There's plenty to choose from as far as X299 motherboards go if you're keen on netting an Intel Skylake-X CPU, and having covered options from Asus and MSI, it's now Gigabyte's turn to pitch itself against our battery of tests. We've received the company's sub £300 offering, the £270 X299 Aorus Gaming 3 to be precise.
This means it goes head to head with Asus' Prime X299-A and MSI's X299 SLI Plus, both of which sit within £10 either side of this price tag. It seems that once again, though, we have a board which betters the competition in some areas while lagging behind it in others. The X299 Aorus Gaming 3 looks good, although it's not quite as racy as some of the company's X99 efforts such as the X99-Ultra Gaming. However, it's good to see an I/O shroud, which was missing from many of the company's X99 boards. You also get RGB lighting that includes two 12V five-pin RGBW LED strip headers plus illuminated PCIe slots, PCH heatsink, and audio circuitry, all of which are fully controllable unlike MSI's X299 SLI Plus, which adds some of its own colour choices into the equation.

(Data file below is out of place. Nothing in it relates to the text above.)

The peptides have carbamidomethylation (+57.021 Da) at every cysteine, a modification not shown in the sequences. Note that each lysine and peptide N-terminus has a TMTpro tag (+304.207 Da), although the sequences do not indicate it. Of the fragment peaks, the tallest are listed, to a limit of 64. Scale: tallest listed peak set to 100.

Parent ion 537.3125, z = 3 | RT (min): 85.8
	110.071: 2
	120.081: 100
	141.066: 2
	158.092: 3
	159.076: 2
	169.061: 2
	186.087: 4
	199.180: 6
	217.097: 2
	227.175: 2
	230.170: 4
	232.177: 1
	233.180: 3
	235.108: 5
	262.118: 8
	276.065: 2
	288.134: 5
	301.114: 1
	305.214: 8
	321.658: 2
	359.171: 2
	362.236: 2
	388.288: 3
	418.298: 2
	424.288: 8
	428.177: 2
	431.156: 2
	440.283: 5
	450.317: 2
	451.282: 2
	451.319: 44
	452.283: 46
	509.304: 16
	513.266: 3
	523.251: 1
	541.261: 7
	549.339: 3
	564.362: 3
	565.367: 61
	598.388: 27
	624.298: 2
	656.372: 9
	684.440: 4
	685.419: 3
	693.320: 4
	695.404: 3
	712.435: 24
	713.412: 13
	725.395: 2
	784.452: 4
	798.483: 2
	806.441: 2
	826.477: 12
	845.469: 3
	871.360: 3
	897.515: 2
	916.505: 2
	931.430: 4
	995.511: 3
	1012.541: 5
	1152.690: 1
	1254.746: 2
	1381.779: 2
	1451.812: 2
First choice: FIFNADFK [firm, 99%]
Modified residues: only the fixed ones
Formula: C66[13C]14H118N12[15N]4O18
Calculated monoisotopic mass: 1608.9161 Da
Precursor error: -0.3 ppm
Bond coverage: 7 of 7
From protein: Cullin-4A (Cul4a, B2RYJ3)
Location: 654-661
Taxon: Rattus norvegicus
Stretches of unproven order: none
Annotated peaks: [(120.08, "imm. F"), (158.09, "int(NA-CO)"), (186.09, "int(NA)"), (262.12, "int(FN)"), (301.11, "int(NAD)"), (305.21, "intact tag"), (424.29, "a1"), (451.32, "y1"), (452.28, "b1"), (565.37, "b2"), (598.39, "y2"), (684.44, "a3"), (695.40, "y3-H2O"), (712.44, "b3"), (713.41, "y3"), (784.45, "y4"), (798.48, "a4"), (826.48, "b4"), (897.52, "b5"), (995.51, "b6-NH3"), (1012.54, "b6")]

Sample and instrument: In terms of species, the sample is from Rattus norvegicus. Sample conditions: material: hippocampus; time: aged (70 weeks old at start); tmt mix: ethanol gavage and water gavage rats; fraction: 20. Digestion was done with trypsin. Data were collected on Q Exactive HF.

Gigabyte has reigned in some features such as overclocking and testing tools - there is no reset or CMOS clear switches nor an LED POST code display, which is a bit of a shame, and as a result it loses points to the MSI X299 SLI Plus here, which has all of these things as well as a USB BIOS Flashback button. Gigabyte is also the only manufacturer not to offer an M.2 heatsink in this price range, too, and there's no USB 3.1 header either.
It has kept up with fan control, though, which is just as well, as Gigabyte's offering both in the EFI and software is actually better than that of MSI or Asus right now. It also offers the same power pump header as Asus at 3A/36W, but while this is more than MSI, you won't need this much to power your average three- or four-pin pump.
Both M.2 ports support either SATA or PCIe SSDs, and handily one is located above the primary 16x PCIe slot for easy access. The onboard audio is your standard Realtek ALC 1220, but Gigabyte adds add a smart headphone amp that it claims can detect the impedance of devices to prevent low volume and distortion, and it also offers WIMA audio components.
You get the maximum eight SATA ports, and sensibly, U.2 has been ditched. There are nine onboard temperature sensors and eight hybrid fan headers, and these are all linked, allowing you control fans from the data of different sensors - not just the CPU.
The rear I/O panel is also a little lacking compared to MSI's effort, with six USB 3.0 ports and single USB 3.1 Type-A and Type-C ports. There are no buttons or Wi-Fi and a single Intel LAN port.
If you're looking to use two GPUs, then sticking with air-cooling shouldn't be too much of an issue thanks to the usual double-spacing between the primary PCIe slots. This leaves a sizeable gap between the cards to allow airflow to reach the top card.